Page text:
Prin. But what, but what, come they to visit us ? Boyet. They do, they do ; and are apparellid
thus, Like Muscovites, or Russians: as I guess 3 Their purpose is to parley, court, and dance:
And sp'een ridiculous) is, a ridiculous fit. Johnson. * Like Mufc-vites, or Ruffins, as I guefs.] The settling commerce
And every one his love-feat will advance
sight. Cath. But, in this changing, what is your intent?
Prin. The effect of my intent is to cross theirs ; They do it but in mocking merriment; And mock for mock is only my intent. Their several councils they'unbosom shall To loves mistook; and so be mock'd withal, Upon the next occasion that we meet, With visages display'd, to talk, and greet.
Rof. But shall we dance, if they desire us to't ?
Prin. No; to the death, we will not move a foot: Nor to their penn'd speech render we no grace : But, while 'tis spoke, each turn away her face. Boyet. Why, that contempt will kill the speaker's
heart, And quite divorce his memory from his part.
in Russia was, at that time, a matter that much ingrossed the concern and conversation of the publick. There had been several embassies employed thither on that occasion; and several tracts of the manners and state of that nation written : so that a mak of Muscovites was as good an entertainmenment to the audience of that time, as a coronation has been since. WARBURTON.
Prin. Therefore I do it ; and I make no doubt, The rest will ne'er come in, if he be out. There's no such sport, as sport by sport o'erthrown; To make theirs ours, and ours none but our own : So shall we stay, mocking intended game; And they, well mock’d, depart away with Thame.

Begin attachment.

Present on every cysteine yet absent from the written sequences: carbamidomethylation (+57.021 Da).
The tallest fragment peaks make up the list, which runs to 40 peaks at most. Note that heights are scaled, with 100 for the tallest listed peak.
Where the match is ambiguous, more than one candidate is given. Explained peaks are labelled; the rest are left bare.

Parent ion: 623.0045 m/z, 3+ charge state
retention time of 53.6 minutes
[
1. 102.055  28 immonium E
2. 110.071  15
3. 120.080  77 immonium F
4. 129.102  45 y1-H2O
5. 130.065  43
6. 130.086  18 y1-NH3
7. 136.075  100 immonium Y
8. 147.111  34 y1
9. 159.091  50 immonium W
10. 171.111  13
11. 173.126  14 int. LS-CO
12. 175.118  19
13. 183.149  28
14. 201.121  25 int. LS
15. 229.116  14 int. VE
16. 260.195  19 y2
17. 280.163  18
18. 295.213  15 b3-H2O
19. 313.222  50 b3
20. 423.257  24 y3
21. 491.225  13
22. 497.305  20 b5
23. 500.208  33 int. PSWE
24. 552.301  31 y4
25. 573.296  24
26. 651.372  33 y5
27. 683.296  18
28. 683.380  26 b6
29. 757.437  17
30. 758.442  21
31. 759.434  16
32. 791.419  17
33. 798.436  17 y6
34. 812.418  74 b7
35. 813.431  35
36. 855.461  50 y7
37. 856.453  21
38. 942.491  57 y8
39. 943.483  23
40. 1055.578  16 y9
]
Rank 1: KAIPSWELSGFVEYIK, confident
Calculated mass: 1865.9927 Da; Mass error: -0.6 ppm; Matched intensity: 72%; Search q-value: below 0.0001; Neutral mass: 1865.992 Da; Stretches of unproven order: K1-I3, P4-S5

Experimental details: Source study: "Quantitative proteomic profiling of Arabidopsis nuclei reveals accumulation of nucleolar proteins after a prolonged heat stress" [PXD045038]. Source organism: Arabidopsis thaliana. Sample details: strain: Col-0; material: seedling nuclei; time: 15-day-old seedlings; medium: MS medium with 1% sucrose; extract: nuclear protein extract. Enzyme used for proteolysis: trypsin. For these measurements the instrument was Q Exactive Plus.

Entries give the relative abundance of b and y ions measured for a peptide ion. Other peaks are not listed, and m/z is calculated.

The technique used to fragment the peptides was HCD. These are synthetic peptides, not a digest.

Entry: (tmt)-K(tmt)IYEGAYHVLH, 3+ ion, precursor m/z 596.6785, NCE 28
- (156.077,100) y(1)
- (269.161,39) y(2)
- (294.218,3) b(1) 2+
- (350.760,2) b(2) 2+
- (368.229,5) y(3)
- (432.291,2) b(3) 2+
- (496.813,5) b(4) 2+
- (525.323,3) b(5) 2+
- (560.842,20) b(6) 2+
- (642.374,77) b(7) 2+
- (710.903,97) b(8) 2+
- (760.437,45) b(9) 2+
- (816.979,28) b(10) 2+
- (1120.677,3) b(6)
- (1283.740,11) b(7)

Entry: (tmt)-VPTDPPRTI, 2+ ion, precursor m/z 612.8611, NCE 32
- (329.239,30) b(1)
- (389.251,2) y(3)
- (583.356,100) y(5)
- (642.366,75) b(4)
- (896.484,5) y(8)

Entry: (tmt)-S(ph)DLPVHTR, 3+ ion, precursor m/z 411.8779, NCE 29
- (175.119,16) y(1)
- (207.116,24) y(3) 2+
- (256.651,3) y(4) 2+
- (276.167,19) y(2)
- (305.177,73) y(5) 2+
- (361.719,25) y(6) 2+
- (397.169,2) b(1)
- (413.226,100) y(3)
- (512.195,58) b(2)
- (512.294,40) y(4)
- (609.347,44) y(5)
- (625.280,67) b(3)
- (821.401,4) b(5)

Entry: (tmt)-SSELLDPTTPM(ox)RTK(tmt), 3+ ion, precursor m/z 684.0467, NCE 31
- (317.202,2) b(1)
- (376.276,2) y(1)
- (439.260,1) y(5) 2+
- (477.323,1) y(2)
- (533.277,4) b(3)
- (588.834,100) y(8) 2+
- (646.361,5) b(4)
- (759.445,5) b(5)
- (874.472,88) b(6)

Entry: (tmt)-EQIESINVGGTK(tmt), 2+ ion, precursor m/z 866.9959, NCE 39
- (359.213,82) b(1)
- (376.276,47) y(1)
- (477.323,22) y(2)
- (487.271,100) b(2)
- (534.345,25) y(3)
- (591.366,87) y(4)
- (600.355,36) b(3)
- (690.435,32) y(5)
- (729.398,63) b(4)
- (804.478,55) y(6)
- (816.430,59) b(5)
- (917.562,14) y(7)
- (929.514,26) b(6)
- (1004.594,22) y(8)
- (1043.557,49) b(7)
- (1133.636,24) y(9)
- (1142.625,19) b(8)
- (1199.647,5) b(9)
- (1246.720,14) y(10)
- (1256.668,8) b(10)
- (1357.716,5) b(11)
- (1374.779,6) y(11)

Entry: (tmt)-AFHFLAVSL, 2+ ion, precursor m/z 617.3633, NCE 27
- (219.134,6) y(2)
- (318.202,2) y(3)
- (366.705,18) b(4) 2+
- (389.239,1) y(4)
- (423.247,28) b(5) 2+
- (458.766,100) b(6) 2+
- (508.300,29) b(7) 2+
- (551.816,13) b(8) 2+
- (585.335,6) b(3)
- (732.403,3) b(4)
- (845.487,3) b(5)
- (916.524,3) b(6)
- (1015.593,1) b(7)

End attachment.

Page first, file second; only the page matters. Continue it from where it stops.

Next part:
[Sound. Boyet. The trumpet sounds; be mask'd, the maskers come.
[The ladies mask. Enter the King, Biron, Longaville, Dumain, and at
tendants, disguised like Muscovites; Moth with musick,
[Tbe ladies turn their backs to him. That ever turn'd their backs-to mortal views.
Biron. Their eyes, villain, their eyes,
Moth. That ever turn'd their eyes to mortal views.
Biron. True ; out, indeed.
Biron. Once to behold, rogue.
Moth. Once to behold with your sun-beamed eyes With your sun-beamed eyes
4 Beauties, no rícher than rich taffata.] i. e. the taffata maks they wore to conceal themselves. All the editors concur to give this line to Biron ; but, surely, very absurdly : for he's one of the zealous admirers, and hardly would make such an inference. Boyet is sneering at the parade of their address, is in the fecret of the ladies' tratagem, and makes himself sport at the absurdity of their proem, in complimenting their beauty, when they were malk’d. It therefore comes from him with the utmost propriety.